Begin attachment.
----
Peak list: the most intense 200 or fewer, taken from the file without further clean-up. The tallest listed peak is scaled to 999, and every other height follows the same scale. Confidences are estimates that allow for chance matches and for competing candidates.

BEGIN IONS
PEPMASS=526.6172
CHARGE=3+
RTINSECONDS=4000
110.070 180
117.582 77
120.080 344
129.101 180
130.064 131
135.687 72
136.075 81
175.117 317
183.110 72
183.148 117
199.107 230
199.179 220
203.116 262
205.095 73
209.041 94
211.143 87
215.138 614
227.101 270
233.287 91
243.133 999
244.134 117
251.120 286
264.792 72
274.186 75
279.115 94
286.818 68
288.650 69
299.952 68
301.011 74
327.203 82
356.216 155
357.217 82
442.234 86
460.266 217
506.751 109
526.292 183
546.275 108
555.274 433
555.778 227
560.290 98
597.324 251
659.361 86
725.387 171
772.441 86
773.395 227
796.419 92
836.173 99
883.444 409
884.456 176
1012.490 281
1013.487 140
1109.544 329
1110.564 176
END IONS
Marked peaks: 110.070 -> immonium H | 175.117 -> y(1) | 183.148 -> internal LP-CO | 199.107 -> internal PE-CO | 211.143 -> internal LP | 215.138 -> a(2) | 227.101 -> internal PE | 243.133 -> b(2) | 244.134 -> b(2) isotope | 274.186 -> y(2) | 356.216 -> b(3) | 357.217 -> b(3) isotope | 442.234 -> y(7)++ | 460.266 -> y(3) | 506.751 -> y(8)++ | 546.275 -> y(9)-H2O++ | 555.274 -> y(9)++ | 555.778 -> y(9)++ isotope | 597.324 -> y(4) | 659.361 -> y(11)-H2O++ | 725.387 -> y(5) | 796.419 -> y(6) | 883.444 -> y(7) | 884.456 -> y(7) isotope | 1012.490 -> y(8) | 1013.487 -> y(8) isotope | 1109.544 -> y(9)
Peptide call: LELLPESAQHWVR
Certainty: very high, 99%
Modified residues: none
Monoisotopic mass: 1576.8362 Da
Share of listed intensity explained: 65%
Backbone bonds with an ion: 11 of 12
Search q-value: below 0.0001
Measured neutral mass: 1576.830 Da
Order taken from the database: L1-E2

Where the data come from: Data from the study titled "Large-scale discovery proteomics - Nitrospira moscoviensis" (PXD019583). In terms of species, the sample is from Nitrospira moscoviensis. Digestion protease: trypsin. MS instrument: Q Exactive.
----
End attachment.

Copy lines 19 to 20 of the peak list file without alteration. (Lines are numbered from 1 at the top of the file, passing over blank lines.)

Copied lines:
205.095 73
209.041 94